Our Changing Spring
Many trees began leaf growth earlier than ever before in response to record-breaking warm temperatures in mid-March. Recent frost events that have followed the early warmth can damage or even kill the new leaves on trees.
A healthy tree can grow a new set of leaves when needed, but it can be a source of stress to the tree. The growth of the first set of leaves is a heavy draw on stored energy, leaving reserves at their lowest point for the year. Building a second set of leaves costs the tree energy it would have otherwise used for growth or defense against attack from disease or pests.
Trees affected by frost injury will show the small, new leaves turning shriveled and discolored. They might fall off or remain on the tree. Most evergreen species have not started to develop needles yet, so they may have escaped injury for now.
Fruit trees may have reduced crops of fruit this year if their flowers have sustained damage.
It will take time to see the results of the changes in our weather. New leaf growth often takes several weeks to start development. Each type of tree will react differently, and each section of the Metro area will be affected differently.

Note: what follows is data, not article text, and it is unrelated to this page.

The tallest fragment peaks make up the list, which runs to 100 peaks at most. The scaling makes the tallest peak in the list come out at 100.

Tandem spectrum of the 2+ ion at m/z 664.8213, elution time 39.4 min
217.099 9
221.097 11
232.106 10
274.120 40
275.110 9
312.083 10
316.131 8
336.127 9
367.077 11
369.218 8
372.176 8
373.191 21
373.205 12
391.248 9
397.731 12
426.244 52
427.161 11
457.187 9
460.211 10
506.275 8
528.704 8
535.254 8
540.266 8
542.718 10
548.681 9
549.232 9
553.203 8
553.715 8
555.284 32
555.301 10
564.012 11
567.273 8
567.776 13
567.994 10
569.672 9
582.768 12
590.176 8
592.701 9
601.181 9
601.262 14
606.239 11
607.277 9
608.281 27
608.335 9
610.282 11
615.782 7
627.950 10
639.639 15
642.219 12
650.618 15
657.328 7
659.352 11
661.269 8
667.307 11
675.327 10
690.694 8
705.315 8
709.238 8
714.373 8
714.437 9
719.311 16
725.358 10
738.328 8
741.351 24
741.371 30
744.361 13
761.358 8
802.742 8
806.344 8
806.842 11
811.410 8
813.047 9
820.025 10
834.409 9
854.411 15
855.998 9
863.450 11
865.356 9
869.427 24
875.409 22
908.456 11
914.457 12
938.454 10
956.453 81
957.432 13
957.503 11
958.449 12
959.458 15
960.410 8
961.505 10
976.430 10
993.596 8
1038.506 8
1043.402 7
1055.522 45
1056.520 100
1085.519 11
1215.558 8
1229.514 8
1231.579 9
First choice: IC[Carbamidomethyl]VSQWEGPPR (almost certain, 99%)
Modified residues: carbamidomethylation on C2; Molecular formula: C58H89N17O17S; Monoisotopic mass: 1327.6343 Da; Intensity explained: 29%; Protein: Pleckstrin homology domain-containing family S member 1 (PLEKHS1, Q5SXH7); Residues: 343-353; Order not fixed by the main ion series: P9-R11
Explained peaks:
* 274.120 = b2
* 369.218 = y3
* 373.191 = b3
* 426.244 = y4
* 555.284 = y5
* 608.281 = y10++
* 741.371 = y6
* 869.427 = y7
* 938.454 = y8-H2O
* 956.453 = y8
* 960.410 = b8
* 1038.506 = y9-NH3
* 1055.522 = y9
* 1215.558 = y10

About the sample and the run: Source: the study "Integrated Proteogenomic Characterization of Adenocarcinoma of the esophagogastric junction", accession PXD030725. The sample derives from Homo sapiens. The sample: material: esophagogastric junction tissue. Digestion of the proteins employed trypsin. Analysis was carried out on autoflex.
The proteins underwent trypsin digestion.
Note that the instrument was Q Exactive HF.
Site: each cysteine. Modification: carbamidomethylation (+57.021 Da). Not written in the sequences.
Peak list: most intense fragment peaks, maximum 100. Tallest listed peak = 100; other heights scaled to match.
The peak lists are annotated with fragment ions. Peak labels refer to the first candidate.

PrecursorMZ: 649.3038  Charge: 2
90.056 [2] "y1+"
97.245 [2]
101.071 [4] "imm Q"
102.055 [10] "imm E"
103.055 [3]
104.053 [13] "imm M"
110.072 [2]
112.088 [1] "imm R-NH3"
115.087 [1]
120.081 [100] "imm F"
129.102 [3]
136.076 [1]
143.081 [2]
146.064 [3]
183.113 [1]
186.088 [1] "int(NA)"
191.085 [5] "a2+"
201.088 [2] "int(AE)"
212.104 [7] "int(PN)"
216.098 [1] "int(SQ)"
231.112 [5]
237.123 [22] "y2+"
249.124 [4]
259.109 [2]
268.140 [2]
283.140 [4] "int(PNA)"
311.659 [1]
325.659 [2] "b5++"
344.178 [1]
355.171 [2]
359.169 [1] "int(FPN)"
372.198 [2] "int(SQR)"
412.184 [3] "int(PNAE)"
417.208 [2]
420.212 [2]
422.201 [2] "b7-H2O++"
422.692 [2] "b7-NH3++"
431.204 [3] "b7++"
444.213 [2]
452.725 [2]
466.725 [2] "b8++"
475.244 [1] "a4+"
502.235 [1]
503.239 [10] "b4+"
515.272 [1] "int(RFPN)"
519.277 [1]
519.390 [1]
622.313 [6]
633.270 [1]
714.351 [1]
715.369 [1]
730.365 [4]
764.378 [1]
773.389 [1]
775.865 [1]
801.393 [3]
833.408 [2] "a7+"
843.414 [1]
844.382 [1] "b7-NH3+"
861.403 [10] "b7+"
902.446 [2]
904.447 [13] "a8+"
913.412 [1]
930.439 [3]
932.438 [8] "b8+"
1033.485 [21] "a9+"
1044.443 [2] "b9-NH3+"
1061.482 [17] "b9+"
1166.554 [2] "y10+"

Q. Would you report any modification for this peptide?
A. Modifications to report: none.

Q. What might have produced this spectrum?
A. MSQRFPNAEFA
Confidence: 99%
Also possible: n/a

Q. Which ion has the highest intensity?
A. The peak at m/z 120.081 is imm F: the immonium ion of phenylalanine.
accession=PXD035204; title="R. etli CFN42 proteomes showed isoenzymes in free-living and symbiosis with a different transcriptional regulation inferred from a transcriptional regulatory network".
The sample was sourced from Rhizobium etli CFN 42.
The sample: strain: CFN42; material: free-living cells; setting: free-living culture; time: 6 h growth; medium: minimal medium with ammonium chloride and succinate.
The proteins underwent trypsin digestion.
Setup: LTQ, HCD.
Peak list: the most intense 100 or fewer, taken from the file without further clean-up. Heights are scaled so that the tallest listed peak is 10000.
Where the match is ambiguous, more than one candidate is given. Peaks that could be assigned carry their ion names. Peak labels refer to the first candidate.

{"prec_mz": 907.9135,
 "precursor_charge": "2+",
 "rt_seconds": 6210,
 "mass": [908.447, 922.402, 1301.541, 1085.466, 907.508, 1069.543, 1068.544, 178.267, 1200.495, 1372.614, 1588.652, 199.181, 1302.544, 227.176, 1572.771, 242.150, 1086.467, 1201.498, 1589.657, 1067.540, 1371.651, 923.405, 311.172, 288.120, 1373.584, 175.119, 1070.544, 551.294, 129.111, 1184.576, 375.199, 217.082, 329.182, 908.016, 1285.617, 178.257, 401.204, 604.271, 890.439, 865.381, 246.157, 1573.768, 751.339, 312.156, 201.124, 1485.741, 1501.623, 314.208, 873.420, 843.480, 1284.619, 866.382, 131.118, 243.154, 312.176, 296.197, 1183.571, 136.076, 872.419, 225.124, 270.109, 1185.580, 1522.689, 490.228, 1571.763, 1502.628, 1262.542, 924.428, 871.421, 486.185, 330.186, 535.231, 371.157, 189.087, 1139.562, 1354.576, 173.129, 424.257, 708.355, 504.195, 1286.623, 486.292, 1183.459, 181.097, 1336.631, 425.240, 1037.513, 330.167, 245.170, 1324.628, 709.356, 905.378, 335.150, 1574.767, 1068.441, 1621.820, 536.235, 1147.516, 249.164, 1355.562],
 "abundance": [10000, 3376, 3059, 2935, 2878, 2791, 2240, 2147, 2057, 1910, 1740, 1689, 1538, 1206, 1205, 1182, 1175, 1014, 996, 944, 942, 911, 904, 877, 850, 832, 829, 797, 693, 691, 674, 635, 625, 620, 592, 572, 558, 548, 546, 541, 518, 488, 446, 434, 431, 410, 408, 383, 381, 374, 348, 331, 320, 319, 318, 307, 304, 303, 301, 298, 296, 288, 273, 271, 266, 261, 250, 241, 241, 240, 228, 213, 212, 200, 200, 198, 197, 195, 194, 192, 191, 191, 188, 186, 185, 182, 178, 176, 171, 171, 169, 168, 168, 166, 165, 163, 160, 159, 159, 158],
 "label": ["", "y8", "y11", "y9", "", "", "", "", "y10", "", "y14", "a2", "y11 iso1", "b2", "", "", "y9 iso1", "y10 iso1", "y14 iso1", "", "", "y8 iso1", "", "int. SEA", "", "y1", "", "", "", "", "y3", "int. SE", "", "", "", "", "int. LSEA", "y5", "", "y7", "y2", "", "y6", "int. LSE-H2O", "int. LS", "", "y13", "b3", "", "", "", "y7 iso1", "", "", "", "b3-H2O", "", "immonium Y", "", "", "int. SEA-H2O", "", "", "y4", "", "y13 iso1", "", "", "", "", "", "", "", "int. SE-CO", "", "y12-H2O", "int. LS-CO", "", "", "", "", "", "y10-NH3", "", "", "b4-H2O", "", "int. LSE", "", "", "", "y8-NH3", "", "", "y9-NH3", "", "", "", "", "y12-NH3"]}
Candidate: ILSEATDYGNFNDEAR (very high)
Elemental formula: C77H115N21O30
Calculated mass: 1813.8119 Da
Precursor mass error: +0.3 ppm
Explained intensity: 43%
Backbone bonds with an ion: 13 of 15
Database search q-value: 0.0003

If you are concerned about how frost injury may be affecting your trees, arrange for your Rainbow Consulting Arborist to visit your property. Your Arborist can assess the situation and make recommendations to support the health of your trees, such as watering and fertilization.
Fertilization can be helpful for stressed trees, but beware of applying doses of fertilizer that force rapid growth. These can further deplete the limited energy reserves of the tree. Our formulas are designed to provide what the trees need for proper response to stress with slow released nutrients.
Don’t forget that we are still in a drought. If your soil is dry, irrigate the root zone of your trees until the soil is moist down to a foot below the surface. A soaker hose works well for this task, as the water is delivered slowly and will not run off before the soil absorbs it. Soaker hoses put the water at the ground level where it is needed, and leaves the upper part of the tree dry. Avoid irrigation methods that get the needles or leaves wet, as this creates ideal conditions for infection by fungal diseases.
Board-Certified Master Arborist MN-0158B